Hello,
My name is Joe Menth I’m with Spiral Manufacturing; I filed a pre-lien on 2-26-2019 #2205673. I recently filed the Mech lien on 9-5-2019 #2662293. I just came across some information showing that the general contractor I have listed is actually the subcontractor. I need to make this change to the lien I had filed. The lien is in South Carolina, and we are outside of the 90-day period. The sub-contractor however did make a $6,000 payment to us recently.
1. Does that open up the lien activity again so I can release the incorrect lien and file a new one?
2. If I can’t, I would still need to file an amendment to the lien to change the general contractor and then the sub-contractor. How will the county file the amendment? Which way is the best approach this problem?
The place the work was done was in Graniteville SC, the General Contractor (Tann Corp) is in Kaukauna, WI, and the Sub Contractor (Rendeq) is in Burlington, NC.
Rendeq has paid $30,000 down and the $6,000 for our past due request of payment. Rendeq still owes us 78,898.83 from their bill. We also have a fee we can add on for 18% interest for past due accounts.
Currently I believe all 3 parties are in court about the job being done. Graniteville Special Fabrics has them in court for not completing the project and has paid everyone for the job. Tann Corp is there for paying the majority of the job to Rendeq and not finishing the work. Rendeq is also there because they are still owed money from Tann Corp. We would like our labor/material cost involved in the court also. That is why after finding out all of this info I need to change the lien to have it correct for the court.
As a follow up question; do you guys offer legal assistance in these cases? If you do, what kind of assistance do you provide and do you have a flat rate fee or what are the terms.
Thank you
Joe Menth
Spiral Manufacturing Co., Inc.

Senior Legal Associate Levelset

The South Carolina mechanics lien deadline is based on the lien claimant last furnished labor or material to the project. Being called back to the job to perform minor work can actually extend the mechanics lien deadline in South Carolina, unlike other states, but the deadline is still based on when work was last performed – not on when payments are made. So, receiving partial payment wouldn’t affect the mechanics lien deadline for a South Carolina project.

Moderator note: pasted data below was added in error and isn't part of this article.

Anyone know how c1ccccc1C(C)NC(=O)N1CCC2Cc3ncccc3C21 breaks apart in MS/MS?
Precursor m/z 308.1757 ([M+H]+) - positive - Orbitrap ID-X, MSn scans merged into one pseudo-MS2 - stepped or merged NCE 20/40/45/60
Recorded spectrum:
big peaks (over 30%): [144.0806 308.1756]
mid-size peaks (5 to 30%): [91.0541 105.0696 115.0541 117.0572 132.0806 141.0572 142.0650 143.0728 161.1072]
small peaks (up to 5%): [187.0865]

Regarding amending a mechanics lien to correct an error – the South Carolina mechanics lien statute discusses the amendment of pleading and settlement offers, but it does not specifically discuss the amendment of a mechanics lien, itself. However, after taking a quick look at South Carolina’s mechanics lien statute, it doesn’t appear that the name of the project’s general contractor is a requirement in order to have a valid and enforceable mechanics lien in the state.

What’s more, under § 29-5-100 of the state’s lien statute, it appears that relatively minor mistakes made accidentally (rather than willfully or purposefully) will not invalidate a South Carolina mechanics lien claim. So, even in a situation where certain information did need to appear on the lien but was in error, as long as the property subject to lien can be determined, and as long as the amount of the lien or work hasn’t been willfully or knowingly exaggerated, a mechanics lien claim shouldn’t be ruined based on a simple error.

Still, if there’s a minor error on a mechanics lien and the lien claimant would like to fix that when enforcing their lien claim, the claimant would likely be able to petition the court, asking for an opportunity to remedy the error.

Finally, regarding legal services – Levelset can’t provide assistance in enforcing a mechanics lien or pursuing a legal action against anyone on behalf of a user. But there are tools available online that might be able to help – like FindLaw.com and Lawyers.com.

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